The U.S. Federal Trade Commission has recently released two reports relating to the pharmaceutical industry. A significant theme in both reports is a concern that brand name pharmaceutical companies are using the threat of launching an authorized generic to make deals that delay generic entry. These reports shine a spotlight on the interplay between authorized generics and pharmaceutical patent settlements, and indicate strong FTC opposition to a practice that has never been found unlawful.
Report on Authorized Generics
On August 31, the FTC issued its final report analyzing the competitive significance of authorized generics. In the U.S., generic pharmaceutical products are typically sold by pharmaceutical manufacturers that receive authorization from the U.S. Food and Drug Administration (“FDA”) to manufacture and sell a generic copy of an existing brand name drug sold by another firm. The term “authorized generic” is generally used to describe a generic pharmaceutical product that is sold not by a separate firm under a generic drug authorization, but rather by the brand name manufacturer itself (or its licensee) under the brand name drug authorization. This is important because under U.S. law, the first generic drug to reach the market is generally entitled to 180 days of exclusivity – which constitutes a major incentive to challenge the brand name manufacturer’s patents and rush one’s generic drug to market. But that marketing exclusivity only applies to standard generic products — it does not preclude the brand name manufacturer from launching its own “authorized generic” during the exclusivity period. A brand name manufacturer’s ability to launch an authorized generic during that period is therefore a major threat to the first generic’s profits, and generic firms have argued that this serves as a significant disincentive to bringing new generics to market.
The FTC drew a number of conclusions about authorized generics in its final report. First, it found that the launching of an authorized generic during the 180 day exclusivity period results in “modestly” lower generic prices for consumers. Second, the FTC found that this entry also has the effect of substantially reducing the profits of the first generic entrant – possibly as much as 40%-50%. While noting that this decreased profitability could diminish the incentives of generic firms to challenge patents and seek to bring their products to market, the FTC found little to no empirical evidence that authorized generics were actually having this effect.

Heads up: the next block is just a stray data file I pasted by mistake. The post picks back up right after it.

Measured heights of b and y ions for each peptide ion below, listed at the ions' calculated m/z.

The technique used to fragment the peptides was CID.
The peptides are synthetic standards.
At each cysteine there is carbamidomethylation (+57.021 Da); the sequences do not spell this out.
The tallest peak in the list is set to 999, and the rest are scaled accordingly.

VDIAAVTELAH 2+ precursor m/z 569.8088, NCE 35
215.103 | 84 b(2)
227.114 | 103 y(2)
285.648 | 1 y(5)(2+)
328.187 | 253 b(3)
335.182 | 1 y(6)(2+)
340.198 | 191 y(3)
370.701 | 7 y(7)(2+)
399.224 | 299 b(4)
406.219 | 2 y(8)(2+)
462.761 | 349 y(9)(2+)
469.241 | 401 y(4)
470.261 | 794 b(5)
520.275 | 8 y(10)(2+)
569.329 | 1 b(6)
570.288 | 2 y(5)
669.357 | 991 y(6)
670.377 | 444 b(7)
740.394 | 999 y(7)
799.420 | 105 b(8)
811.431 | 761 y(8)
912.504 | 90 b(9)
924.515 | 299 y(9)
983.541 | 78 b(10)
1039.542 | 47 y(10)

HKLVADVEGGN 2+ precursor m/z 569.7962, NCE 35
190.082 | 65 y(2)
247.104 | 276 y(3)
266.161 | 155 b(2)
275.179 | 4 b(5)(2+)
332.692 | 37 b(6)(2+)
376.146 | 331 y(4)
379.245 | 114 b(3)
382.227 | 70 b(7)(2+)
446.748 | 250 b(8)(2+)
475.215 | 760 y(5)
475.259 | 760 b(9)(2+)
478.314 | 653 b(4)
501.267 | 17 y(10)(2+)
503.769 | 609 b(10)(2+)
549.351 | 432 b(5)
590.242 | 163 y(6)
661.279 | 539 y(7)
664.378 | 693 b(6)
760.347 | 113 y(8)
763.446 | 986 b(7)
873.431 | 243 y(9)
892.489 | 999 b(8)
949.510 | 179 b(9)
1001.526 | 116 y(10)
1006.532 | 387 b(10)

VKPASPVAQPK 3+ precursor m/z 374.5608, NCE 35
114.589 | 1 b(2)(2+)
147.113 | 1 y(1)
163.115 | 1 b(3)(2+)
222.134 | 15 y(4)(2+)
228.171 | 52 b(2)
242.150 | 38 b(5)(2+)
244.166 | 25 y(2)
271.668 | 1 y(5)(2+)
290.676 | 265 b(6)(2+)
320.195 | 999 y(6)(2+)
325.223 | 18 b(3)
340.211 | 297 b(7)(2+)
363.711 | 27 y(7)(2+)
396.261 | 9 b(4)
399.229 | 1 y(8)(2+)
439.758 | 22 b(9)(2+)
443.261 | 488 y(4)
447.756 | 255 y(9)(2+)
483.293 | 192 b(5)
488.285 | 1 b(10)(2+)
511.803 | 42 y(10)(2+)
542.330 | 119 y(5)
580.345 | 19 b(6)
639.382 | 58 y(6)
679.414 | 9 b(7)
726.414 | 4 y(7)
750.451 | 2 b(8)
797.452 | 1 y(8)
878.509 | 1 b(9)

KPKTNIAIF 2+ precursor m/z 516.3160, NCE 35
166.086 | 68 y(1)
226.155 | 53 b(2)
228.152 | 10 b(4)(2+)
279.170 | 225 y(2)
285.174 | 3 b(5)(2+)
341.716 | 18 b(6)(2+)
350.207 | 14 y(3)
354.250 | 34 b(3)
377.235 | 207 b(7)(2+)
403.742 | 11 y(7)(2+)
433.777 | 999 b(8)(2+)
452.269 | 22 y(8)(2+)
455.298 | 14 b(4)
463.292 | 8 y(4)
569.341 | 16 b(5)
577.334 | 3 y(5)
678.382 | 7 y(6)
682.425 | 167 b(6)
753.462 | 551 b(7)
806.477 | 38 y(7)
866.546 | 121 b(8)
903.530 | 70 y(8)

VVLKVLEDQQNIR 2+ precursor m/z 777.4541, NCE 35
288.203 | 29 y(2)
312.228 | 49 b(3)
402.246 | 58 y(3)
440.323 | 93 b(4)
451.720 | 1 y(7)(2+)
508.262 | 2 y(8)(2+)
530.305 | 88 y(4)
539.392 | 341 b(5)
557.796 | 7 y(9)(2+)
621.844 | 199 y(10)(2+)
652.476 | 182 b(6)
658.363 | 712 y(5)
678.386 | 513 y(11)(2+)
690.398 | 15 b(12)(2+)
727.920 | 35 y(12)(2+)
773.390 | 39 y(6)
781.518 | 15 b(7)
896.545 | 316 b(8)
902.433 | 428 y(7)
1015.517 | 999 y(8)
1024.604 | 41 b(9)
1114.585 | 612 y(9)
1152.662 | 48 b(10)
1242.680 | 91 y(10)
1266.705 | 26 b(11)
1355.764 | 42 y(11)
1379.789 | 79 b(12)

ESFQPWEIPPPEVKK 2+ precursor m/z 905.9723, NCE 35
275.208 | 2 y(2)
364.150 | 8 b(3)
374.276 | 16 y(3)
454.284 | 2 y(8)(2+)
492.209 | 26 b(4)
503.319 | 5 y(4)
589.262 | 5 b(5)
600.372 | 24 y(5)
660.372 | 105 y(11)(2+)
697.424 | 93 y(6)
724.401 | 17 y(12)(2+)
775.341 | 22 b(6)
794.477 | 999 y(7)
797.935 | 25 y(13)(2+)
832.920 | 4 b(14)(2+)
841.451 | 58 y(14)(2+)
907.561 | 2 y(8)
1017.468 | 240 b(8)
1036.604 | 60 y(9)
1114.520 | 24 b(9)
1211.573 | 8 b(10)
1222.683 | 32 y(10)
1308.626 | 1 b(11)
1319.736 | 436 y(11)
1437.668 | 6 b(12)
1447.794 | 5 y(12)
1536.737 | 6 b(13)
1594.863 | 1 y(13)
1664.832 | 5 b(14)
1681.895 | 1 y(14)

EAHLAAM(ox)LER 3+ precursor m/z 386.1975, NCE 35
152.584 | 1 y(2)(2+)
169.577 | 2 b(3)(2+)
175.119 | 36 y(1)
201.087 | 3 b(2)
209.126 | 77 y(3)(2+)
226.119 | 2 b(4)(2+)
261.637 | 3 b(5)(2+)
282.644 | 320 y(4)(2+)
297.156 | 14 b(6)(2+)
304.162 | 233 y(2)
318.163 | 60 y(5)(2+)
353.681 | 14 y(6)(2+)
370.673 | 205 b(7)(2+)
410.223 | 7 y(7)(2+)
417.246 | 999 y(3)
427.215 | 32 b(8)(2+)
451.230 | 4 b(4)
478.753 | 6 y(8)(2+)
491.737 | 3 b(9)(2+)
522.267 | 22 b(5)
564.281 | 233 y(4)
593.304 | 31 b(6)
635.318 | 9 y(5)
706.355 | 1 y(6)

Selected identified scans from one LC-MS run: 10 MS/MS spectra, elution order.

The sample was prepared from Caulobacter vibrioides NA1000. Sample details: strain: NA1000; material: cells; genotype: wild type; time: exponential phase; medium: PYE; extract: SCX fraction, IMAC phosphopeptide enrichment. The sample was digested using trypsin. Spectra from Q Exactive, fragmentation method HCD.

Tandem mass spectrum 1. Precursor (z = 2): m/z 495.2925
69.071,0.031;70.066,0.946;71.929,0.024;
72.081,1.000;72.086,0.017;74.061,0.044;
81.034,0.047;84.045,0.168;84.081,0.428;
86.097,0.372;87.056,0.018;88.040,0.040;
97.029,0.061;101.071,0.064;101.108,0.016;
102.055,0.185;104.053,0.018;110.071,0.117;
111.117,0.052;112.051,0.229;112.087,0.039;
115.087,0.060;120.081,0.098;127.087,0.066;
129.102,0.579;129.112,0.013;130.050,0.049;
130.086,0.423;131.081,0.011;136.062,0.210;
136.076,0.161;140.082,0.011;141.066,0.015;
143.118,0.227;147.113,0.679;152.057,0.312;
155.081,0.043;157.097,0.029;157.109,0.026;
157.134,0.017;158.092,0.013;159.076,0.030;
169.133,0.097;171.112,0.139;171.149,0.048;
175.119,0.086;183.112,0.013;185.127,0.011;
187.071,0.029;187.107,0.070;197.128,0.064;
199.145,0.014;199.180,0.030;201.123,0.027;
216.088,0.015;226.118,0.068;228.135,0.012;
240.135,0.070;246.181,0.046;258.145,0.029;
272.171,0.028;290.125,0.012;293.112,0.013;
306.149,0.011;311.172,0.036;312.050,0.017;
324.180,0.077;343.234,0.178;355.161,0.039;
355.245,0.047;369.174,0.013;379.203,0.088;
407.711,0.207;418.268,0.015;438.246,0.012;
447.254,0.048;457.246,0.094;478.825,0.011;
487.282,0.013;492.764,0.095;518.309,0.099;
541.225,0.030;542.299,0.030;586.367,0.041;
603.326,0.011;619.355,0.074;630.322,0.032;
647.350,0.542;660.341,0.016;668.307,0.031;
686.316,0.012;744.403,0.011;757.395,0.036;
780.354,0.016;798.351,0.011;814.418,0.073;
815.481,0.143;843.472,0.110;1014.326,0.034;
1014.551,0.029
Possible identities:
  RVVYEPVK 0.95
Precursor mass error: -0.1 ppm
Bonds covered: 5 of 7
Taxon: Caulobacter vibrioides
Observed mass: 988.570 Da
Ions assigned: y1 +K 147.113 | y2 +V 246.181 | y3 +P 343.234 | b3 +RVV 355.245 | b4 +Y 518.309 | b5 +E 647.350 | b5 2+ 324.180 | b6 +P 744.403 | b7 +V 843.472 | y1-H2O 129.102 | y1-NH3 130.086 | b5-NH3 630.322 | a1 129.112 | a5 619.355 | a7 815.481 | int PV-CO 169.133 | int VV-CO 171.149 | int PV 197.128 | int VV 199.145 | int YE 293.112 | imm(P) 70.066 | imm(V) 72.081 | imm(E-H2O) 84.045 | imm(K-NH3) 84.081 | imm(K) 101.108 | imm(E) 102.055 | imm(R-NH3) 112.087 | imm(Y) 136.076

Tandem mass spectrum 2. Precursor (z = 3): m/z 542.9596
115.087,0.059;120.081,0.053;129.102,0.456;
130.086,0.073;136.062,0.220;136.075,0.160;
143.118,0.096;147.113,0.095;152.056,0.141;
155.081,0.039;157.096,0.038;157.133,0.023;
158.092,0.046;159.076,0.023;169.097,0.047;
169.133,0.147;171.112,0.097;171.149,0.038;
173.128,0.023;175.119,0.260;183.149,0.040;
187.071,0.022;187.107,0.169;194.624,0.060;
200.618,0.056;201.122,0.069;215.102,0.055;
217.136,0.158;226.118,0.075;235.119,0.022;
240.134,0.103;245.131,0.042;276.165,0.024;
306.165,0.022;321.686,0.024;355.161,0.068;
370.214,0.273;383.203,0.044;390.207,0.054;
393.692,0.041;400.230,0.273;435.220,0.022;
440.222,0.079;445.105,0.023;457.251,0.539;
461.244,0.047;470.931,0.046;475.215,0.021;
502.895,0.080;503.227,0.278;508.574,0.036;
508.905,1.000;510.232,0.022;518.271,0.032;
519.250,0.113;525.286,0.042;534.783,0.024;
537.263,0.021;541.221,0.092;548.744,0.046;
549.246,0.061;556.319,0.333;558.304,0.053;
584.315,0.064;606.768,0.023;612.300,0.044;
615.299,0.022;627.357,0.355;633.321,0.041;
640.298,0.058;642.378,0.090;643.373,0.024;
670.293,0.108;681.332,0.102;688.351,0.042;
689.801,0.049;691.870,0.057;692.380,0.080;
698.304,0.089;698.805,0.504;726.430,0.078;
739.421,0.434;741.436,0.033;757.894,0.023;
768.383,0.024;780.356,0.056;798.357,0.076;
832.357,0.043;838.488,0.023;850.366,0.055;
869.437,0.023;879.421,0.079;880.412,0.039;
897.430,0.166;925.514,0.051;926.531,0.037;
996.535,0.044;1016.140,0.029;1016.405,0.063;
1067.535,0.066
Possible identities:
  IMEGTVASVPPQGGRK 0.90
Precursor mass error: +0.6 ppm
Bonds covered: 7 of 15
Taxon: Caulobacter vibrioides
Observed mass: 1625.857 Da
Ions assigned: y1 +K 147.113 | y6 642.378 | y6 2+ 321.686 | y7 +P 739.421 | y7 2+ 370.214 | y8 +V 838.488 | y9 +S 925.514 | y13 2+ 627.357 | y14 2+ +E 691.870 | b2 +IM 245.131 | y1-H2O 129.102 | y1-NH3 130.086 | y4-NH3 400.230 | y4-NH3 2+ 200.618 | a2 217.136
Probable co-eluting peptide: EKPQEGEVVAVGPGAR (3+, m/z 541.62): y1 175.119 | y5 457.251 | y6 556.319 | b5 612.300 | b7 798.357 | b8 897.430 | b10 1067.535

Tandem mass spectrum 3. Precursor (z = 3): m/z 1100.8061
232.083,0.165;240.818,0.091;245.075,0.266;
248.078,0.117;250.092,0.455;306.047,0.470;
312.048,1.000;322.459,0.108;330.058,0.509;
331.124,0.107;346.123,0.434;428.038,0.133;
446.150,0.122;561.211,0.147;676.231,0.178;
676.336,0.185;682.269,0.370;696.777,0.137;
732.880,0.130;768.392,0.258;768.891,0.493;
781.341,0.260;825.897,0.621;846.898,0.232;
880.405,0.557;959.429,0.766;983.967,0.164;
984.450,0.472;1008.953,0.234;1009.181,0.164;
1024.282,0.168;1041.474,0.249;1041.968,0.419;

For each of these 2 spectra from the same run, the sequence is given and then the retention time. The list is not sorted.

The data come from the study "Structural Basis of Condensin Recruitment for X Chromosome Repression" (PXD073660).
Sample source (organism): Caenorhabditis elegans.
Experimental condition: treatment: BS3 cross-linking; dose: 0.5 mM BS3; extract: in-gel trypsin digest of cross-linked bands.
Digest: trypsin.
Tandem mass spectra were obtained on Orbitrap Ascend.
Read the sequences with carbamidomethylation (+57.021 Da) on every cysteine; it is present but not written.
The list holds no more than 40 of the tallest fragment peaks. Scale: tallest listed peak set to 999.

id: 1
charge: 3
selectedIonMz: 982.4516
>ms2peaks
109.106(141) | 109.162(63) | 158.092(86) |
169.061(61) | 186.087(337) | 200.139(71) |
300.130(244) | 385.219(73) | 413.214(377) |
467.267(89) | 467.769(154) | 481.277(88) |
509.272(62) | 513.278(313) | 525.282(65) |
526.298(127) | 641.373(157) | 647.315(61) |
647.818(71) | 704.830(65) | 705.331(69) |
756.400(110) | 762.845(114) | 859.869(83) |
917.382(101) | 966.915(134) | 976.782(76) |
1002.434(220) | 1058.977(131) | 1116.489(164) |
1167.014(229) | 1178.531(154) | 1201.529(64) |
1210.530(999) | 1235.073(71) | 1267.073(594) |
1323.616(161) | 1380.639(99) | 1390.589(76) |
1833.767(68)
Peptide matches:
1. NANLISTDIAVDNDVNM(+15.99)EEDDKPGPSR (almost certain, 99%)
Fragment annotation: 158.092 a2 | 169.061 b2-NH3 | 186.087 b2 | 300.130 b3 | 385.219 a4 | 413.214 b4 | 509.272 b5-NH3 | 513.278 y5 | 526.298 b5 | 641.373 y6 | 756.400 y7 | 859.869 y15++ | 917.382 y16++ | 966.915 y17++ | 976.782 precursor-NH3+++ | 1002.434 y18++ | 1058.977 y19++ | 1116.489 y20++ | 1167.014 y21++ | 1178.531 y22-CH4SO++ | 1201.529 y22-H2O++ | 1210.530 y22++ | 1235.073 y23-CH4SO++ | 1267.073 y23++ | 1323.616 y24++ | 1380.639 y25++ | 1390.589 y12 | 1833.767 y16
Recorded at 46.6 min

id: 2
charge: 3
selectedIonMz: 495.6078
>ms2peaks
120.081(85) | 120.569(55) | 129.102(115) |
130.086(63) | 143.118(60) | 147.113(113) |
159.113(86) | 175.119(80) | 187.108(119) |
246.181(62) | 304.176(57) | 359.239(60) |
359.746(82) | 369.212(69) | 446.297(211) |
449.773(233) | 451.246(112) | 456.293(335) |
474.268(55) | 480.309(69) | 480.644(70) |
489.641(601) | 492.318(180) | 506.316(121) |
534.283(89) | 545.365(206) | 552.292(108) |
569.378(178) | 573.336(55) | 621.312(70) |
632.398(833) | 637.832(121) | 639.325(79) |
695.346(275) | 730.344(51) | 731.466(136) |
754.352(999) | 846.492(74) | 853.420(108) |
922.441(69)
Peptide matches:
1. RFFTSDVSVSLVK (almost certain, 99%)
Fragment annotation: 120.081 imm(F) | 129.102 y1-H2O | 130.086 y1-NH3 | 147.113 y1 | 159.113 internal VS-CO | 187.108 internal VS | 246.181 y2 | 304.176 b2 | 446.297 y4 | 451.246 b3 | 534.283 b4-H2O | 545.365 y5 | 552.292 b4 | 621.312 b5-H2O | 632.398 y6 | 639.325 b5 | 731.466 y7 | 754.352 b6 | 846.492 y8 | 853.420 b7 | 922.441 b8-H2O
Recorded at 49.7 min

The FTC also concluded – in what its Chairman called its “clearest and most disturbing finding” – that “some brand companies may be using the threat of launching an authorized generic as a powerful inducement for generic companies to delay bringing their drugs to market.” In other words, the FTC is linking authorized generics to its overall concern with what it refers to as “pay-for-delay” patent settlements (sometimes called “reverse payment” patent settlements). Analogizing a promise not to launch an authorized generic as a “reverse payment” from the brand name manufacturer to the generic company, the FTC argues that brand name manufacturers are using the leverage of an authorized generic to convince generic companies to agree to compromise entry dates that are later than they would have agreed to in the absence of the commitment not to launch an authorized generic.
Report on Pharmaceutical Patent Settlements
The FTC’s recent report on pharmaceutical patent settlements also highlights the role of authorized generics in pharmaceutical patent settlements. In the U.S., certain types of pharmaceutical patent settlements must be filed with the FTC, and the FTC periodically releases reports summarizing their content. On October 25, 2011, the FTC released its latest report, which found that out of 156 total settlements filed with the FTC in the past fiscal year, 28 such settlements were “potential pay-for-delay” deals. In other words, in 28 settlements, a generic manufacturer had agreed to a specific compromise date for entry, and the deal also included a term that the FTC believed might constitute consideration to the generic company (which the FTC believes could have influenced — i.e., delayed — the compromise entry date). The FTC found that 10 of these 28 settlements included a commitment by the brand name manufacturer not to launch an authorized generic (or an agreement that the generic company would have the “exclusive” right to sell an authorized generic).
These statements and findings by the FTC are noteworthy because they illustrate significant FTC opposition to a practice that has never been found illegal – and which is being undertaken openly by pharmaceutical companies that know that they will have to file these agreements with the FTC. Given all of the difficulties that the FTC has faced in proving that patent settlements with consideration flowing to the generic manufacturer (so-called “reverse payments”) violate the antitrust laws, it is far from clear that the FTC would be able to convince a court that a promise not launch an authorized generic (or the granting of an exclusive authorized generic license) in the same context violates the U.S. antitrust laws. This may explain why the FTC has not brought any test cases in court, and is instead seeking to change the law in the U.S. Congress. But given all of the FTC attention and concern regarding this issue, it is likely that the FTC is actively looking for opportunities to act against these types of deals.